The US Energy Information Administration has raised its forecast for ethanol production as well as blending into the US gasoline pool in 2017, the EIA said Tuesday.
In its Short Term Energy Outlook for January, the EIA's production forecast for 2017 climbed 3,800 b/d from its December outlook. The forecast rose to 1.0046 million b/d from 1.0008 million b/d.
The EIA also forecast there will be an average of 940,000 b/d of fuel ethanol blended with gasoline in 2017, up from its December forecast of 937,000 b/d.
Domestic ethanol consumption has climbed as higher blending mandates encourage obligated parties to blend more ethanol into the gasoline pool. The four-week average of the ethanol blending rate averaged 9.99% in December, up from 9.38% in the same month of 2015.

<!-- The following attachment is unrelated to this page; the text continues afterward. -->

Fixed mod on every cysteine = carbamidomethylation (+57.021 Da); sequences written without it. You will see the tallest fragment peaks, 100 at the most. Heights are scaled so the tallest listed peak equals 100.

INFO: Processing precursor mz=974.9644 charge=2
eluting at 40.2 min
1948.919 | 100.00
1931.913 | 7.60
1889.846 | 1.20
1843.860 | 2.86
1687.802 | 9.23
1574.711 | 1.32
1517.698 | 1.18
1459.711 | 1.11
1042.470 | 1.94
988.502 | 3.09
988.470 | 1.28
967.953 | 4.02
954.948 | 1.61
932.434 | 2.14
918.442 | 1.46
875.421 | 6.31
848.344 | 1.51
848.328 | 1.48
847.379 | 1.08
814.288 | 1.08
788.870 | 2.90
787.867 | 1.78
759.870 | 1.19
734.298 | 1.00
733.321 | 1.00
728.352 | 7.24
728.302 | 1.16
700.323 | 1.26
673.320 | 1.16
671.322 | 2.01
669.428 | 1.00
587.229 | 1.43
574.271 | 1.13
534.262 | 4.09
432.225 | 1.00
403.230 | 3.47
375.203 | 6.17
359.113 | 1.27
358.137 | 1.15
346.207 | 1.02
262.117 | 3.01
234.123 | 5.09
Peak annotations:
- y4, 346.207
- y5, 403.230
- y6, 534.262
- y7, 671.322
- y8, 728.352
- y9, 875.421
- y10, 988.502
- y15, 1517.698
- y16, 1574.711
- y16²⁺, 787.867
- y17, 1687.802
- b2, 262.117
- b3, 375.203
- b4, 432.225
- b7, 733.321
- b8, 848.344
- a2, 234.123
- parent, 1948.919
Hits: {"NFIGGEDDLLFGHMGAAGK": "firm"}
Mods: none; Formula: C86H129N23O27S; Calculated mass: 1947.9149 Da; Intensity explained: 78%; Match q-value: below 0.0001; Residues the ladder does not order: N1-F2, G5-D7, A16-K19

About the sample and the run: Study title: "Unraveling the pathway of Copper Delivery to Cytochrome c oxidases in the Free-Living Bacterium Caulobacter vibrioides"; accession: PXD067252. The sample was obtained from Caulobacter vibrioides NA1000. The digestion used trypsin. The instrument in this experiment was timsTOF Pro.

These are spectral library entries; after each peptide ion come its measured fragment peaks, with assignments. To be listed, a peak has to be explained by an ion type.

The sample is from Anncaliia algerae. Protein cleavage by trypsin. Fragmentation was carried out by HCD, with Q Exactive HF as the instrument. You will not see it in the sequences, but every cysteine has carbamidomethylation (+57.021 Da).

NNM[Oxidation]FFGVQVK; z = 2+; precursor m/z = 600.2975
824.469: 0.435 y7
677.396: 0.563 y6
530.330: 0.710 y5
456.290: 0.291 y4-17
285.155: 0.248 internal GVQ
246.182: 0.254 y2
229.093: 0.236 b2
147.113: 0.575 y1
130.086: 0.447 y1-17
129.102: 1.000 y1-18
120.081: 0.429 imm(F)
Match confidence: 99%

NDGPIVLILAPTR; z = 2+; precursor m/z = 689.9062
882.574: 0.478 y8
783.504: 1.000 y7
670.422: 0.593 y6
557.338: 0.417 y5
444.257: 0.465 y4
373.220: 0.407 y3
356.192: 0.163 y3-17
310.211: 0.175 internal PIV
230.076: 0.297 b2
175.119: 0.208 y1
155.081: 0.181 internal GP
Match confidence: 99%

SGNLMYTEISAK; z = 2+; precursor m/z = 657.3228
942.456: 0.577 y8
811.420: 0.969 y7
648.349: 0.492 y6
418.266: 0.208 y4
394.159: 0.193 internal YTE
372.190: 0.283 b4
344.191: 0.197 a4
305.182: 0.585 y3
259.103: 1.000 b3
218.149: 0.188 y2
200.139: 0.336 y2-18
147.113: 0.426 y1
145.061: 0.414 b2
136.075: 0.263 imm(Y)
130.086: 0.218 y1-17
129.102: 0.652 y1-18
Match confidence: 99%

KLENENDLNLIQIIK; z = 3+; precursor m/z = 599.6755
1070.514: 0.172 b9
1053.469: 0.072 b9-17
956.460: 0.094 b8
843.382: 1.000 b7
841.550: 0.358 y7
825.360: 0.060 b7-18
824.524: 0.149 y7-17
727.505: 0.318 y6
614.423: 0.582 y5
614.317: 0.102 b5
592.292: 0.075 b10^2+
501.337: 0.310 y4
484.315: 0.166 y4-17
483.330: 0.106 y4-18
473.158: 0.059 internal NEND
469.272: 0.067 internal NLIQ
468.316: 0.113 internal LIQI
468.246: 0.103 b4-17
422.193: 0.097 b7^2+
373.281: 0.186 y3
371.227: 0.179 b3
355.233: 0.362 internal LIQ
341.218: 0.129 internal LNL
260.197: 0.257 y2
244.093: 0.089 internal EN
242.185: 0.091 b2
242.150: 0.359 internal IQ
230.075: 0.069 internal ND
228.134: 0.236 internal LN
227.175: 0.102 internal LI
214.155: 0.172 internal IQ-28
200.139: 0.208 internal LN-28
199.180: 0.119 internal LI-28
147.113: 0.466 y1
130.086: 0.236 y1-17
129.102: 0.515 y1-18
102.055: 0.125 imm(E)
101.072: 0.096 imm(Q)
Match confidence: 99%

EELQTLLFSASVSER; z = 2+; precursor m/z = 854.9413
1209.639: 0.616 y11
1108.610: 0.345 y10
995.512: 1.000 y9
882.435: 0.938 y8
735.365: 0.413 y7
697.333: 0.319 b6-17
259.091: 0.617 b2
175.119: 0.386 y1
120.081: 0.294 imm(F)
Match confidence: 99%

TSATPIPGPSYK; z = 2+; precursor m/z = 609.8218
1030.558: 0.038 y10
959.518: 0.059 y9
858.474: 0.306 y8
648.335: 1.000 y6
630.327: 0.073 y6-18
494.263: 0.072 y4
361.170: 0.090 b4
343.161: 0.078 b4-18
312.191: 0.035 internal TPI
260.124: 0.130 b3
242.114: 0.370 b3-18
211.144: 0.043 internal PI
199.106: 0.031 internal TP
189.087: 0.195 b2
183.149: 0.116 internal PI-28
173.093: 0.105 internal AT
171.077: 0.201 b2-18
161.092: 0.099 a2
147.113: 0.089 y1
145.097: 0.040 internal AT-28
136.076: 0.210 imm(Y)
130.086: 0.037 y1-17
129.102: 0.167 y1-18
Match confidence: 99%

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The four-week rolling average of the ethanol blending rate is calculated by dividing the four-week rolling averages of the net ethanol input and gasoline demand.
Looking at the four-week averages eliminates some of the spikes in blending or gasoline demand that market participants see as questionable.
There has historically been a 10% blend wall, a limit on ethanol blending driven by infrastructure and policy constraints.
January's outlook is also the first that contains a forecast for 2018. The EIA sees ethanol production will average 1.0154 million b/d and blending will average 947,000 b/d in 2018.
--Josh Pedrick, firstname.lastname@example.org
--Edited by Jason Lindquist, email@example.com